Janis Burklund, director of the Dallas Film Commission, a division of the city’s Office of Economic Development in charge of persuading producers to shoot in North Texas and keeping in touch with them once they’re here, says the uptick in faith-based projects in the area is part of a national trend.

“We’ve had activity here for some time in that genre,” she says. “But it’s gathering speed everywhere, not just here.”

It’s a niche that could add to North Texas’ allure as a place to shoot, she says.

Fireproof, the 2008 Georgia-shot film starring Kirk Cameron that had a $500,000 budget, became a word-of-mouth sensation that raked in more than $30 million.

The socially conservative climate has attracted faith-based film endeavors for a while now.

In 2004, Dallas was the birthplace of the conservative American Film Renaissance festival, which billed itself as “the world’s first-ever film festival featuring movies that celebrated America’s timeless, traditional and foundational values.”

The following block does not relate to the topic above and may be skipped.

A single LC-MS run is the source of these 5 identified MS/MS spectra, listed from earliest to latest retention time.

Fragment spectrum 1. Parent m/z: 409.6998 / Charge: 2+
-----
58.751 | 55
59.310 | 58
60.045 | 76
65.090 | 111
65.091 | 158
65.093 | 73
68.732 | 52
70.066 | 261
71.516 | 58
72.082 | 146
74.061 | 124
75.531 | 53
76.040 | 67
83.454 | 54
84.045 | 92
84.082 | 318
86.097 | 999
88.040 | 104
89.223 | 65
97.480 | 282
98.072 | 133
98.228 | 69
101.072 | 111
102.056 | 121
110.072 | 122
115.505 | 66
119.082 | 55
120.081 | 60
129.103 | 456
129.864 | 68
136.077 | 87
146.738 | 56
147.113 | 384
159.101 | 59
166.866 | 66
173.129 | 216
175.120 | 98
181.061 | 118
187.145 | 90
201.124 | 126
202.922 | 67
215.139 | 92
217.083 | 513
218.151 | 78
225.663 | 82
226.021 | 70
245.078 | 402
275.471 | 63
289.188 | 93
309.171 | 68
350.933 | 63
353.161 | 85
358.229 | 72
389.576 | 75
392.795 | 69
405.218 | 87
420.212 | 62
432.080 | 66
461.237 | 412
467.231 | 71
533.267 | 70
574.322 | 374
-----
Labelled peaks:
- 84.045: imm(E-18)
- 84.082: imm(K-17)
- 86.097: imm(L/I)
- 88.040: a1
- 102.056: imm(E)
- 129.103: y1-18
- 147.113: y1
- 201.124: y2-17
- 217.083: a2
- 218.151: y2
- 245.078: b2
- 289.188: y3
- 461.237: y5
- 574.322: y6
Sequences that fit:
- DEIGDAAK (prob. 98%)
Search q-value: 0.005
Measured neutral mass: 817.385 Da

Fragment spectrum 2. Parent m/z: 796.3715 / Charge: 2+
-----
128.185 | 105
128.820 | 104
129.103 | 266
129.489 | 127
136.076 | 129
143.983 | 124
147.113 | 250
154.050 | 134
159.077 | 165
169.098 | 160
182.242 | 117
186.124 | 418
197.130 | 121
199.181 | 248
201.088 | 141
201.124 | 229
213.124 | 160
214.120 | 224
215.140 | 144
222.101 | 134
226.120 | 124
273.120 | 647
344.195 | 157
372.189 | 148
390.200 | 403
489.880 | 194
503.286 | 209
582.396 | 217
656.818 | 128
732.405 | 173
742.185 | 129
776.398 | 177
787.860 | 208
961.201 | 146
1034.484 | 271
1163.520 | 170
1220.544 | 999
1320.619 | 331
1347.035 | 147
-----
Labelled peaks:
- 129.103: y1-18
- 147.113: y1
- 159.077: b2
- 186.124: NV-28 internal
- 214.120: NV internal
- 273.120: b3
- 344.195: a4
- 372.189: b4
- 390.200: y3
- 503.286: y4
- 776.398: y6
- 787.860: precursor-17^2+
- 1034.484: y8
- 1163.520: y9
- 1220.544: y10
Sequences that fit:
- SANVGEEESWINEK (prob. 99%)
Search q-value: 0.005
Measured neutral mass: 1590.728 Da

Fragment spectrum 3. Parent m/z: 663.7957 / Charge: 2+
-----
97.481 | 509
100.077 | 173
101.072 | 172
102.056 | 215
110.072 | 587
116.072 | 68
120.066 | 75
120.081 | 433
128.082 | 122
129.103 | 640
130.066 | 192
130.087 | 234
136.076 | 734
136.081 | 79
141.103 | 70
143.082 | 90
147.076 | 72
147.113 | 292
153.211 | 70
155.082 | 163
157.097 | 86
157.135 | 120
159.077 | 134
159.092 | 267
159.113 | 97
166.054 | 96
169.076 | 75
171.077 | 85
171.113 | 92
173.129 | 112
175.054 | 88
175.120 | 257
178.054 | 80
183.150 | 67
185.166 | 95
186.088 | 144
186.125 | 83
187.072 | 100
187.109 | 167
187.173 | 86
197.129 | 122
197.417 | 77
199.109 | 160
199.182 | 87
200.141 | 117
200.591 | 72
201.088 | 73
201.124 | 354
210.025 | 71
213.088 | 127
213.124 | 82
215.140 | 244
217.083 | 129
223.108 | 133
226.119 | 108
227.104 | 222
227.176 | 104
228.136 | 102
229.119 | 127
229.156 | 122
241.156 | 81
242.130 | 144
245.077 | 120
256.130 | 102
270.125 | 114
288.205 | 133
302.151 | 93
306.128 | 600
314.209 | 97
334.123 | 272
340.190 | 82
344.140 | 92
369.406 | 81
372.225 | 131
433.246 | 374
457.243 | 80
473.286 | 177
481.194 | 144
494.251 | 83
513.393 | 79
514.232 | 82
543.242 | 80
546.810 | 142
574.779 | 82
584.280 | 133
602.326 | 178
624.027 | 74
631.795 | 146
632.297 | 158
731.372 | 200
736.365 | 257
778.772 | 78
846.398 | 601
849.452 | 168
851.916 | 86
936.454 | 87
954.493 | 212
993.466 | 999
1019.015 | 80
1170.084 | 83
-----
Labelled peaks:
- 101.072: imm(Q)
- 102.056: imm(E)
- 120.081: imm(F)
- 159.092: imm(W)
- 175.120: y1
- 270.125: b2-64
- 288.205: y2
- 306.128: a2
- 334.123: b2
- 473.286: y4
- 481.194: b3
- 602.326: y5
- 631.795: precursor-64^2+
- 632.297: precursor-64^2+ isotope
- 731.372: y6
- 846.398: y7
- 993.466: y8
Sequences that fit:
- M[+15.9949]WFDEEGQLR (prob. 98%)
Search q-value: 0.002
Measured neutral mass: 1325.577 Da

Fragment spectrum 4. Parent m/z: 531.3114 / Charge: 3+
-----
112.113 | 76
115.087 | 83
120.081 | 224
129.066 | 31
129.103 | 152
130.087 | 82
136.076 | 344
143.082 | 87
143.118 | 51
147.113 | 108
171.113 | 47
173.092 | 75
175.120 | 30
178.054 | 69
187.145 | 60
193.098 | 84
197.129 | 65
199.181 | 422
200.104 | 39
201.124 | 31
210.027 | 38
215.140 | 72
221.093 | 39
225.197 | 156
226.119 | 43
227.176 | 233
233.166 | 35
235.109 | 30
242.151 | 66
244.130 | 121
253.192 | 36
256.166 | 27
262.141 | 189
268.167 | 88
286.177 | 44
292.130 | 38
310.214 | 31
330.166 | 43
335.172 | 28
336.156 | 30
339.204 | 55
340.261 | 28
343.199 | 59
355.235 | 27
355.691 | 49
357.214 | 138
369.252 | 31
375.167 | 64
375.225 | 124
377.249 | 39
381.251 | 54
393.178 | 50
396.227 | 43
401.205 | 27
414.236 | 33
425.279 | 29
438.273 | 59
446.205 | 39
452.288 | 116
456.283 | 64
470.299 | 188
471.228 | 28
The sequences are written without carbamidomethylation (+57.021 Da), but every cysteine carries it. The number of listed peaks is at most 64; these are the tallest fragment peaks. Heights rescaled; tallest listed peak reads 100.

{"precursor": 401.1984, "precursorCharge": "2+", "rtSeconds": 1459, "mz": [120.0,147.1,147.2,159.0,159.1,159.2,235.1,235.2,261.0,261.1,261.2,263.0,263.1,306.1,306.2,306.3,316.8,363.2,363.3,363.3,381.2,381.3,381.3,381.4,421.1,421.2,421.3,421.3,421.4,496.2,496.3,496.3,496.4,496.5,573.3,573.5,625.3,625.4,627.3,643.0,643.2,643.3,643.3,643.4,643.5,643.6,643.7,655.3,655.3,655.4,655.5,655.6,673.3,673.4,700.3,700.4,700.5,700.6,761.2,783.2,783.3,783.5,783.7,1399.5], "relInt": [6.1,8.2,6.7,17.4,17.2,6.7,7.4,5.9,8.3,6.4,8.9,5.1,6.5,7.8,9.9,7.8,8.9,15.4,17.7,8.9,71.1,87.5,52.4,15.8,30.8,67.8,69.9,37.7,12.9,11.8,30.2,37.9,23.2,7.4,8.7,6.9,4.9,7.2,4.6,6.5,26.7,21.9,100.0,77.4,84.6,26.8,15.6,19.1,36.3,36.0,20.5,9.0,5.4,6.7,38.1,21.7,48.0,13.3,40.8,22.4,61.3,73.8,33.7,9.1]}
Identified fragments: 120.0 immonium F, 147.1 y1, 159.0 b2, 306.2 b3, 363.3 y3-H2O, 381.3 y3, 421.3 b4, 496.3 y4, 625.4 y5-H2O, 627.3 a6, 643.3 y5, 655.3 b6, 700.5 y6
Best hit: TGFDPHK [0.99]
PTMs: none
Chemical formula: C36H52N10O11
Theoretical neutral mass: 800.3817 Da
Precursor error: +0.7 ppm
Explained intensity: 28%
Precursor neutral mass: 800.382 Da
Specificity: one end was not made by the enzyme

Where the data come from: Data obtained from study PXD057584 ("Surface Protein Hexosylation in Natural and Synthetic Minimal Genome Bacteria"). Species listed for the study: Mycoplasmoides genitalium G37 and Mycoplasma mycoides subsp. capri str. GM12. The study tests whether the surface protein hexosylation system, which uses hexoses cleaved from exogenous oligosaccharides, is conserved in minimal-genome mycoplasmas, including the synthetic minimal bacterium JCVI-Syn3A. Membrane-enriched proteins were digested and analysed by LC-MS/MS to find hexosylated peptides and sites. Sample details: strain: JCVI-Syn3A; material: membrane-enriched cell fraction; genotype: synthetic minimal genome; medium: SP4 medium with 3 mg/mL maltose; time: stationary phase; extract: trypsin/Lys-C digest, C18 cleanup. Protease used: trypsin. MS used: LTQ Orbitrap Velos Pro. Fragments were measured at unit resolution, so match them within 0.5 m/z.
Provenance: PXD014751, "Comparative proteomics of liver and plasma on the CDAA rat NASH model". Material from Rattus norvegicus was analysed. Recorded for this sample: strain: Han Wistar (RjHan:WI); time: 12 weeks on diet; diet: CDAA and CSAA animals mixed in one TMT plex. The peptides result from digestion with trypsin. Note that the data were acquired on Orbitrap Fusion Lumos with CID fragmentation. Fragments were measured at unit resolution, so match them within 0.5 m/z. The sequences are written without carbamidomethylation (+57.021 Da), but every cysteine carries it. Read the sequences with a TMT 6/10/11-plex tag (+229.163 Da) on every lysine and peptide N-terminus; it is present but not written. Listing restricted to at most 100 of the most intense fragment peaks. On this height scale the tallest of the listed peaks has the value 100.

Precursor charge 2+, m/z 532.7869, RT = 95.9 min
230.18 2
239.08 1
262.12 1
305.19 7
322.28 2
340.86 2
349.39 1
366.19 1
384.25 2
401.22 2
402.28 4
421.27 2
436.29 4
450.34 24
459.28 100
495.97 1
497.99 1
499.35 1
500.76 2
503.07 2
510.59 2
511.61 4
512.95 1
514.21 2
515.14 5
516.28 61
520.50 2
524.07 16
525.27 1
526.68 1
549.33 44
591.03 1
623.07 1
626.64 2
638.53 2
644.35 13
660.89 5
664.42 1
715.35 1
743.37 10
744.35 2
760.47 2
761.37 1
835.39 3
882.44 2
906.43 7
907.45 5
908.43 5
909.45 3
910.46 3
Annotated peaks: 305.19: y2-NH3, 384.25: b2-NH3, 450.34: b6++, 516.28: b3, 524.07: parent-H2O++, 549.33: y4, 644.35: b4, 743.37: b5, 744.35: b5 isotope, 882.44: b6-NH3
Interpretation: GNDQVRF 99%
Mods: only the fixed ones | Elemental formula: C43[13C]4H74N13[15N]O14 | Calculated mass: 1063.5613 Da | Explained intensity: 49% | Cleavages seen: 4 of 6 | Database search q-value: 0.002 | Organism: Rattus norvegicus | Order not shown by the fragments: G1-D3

And DreamVision CEO Rick Silanskas says he decided to make the move after visiting the region a few years back. “What really hit me and my brother,” he says, “was the preservation of values in Texas that I’ve not felt anywhere else.”

Some filmmakers are concerned that if the region becomes known for a narrow definition of what a faith-based film can be, it might make it harder to attract those who don’t fit that profile.

“If you have these faith-based companies coming in, more Christian-themed films will be made, but it might push others away,” says Smith, whose films focus on such issues as child sex trafficking and a family dealing with molestation.